I love color and have had a hard time embracing black & white photography, although I have frequently enjoyed the work of others. To push myself to expand my photography work, I am joining Cee’s Black & White Photo challenge, this week focusing on seats. I just went back to my Lightroom file to contrast this B&W with the original color version and I do believe I like the B&W better.
Is it cheating, Cee, to show the original to see what others think?
I want to spend more time looking at the B&W, maybe because it triggers so many memories from across my 76 years of sitting at counters. The B&W draws me in at an emotional level and in this case color seems to produce a block.
If you are interested in joining this challenge or to see what others decide to show us in B&W, click here.
Cee, who loves hosting and participating in photo challenges, called for geometric shapes for her black & white challenge this week. I immediately thought of this “tunnel” built on the highway going west, beyond Kicking Horse Pass. This is a treacherous pass in the winter due to frequent avalanches, and thus they built these structures on the sides of the mountain to cover the highway. I assume that the snow continues to move down the roof and on down the mountain. I’m not sure I would want to be in this “tunnel” when thousands of pounds of snow was passing overhead. This is a major highway, so needless to say we didn’t stop in the tunnel so I could get a sharp photo – I had to settle for clicking on the go.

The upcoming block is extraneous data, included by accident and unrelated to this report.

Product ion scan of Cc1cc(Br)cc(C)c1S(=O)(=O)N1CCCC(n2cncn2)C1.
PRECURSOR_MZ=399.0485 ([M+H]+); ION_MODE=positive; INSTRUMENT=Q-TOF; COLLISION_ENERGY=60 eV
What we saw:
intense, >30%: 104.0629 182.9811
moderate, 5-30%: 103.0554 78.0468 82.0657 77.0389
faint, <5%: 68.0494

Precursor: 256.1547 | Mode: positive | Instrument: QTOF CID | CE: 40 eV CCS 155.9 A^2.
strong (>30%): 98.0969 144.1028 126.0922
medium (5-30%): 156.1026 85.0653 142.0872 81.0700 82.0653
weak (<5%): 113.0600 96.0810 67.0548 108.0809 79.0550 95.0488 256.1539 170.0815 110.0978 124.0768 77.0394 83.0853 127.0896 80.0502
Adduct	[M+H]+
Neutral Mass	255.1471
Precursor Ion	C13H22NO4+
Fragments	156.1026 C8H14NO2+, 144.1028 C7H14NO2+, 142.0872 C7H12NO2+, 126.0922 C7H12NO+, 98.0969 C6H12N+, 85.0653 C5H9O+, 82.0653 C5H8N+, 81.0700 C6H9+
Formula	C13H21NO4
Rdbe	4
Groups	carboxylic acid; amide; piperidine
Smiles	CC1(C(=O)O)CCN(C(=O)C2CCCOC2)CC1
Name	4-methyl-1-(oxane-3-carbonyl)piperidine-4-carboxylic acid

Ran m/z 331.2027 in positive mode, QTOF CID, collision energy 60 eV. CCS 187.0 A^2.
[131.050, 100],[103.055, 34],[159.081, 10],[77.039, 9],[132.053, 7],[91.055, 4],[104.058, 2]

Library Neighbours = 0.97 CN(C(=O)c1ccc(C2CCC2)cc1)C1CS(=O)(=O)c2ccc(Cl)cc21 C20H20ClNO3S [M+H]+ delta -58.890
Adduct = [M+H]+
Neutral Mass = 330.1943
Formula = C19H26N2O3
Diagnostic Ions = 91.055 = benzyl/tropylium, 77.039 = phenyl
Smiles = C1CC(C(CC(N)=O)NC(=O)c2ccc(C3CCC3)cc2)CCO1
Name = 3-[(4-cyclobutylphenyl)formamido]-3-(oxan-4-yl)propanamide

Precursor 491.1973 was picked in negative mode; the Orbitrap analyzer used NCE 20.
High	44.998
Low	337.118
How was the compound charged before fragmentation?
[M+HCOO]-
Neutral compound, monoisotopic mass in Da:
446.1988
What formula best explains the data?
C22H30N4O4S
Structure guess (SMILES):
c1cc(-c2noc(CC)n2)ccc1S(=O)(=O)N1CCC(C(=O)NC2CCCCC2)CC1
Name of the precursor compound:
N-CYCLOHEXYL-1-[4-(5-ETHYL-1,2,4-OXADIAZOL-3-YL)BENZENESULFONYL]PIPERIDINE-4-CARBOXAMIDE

I love black and white photos that other people take but find it… well, abhorrent to take the color out of my photos. This photo of the opening of a spiral train tunnel at Kicking Horse Pass and the Continental Divide in the Canadian Rockies told me to go black and white. And a red, high contrast filter made it perfect.
There is more story to this tunnel so stay tuned.
Cee’s Fun Photo Challenge this week is one – so I thought I would do one post, with one photo, of one post – tied up to nothing on the beach.
How often does our mind tie us up in very strong knots that don’t serve any useful purpose? Maybe today I will be able to untie just one knot that will free me for a fuller, more loving life – and then tomorrow another. Joy!